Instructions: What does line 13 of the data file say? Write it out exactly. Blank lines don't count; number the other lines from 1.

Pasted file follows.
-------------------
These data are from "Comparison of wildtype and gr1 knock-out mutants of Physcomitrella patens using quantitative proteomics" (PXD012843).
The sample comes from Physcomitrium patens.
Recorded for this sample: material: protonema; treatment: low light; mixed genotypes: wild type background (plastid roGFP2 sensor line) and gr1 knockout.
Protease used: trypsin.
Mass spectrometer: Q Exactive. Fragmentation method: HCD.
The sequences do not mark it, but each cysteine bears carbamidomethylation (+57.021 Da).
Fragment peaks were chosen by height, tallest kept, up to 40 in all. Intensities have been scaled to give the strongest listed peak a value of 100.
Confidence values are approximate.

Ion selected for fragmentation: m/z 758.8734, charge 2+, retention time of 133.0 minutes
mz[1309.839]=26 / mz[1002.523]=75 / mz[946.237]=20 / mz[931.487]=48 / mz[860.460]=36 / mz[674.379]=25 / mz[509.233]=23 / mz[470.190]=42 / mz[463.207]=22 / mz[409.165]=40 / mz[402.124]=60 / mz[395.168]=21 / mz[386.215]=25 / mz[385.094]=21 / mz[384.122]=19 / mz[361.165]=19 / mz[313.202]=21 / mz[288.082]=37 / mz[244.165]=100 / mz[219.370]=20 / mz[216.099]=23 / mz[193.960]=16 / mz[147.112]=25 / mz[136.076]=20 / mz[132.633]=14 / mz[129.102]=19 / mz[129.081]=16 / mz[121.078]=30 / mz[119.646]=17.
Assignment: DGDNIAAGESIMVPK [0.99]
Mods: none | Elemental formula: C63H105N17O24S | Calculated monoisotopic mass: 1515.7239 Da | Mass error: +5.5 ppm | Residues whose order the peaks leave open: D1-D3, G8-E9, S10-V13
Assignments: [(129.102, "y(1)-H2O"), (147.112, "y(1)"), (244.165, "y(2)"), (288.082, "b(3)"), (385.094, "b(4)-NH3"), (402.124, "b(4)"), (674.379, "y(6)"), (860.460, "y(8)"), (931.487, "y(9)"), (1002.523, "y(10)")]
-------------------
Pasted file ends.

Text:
Assignments: [(129.102, "y(1)-H2O"), (147.112, "y(1)"), (244.165, "y(2)"), (288.082, "b(3)"), (385.094, "b(4)-NH3"), (402.124, "b(4)"), (674.379, "y(6)"), (860.460, "y(8)"), (931.487, "y(9)"), (1002.523, "y(10)")]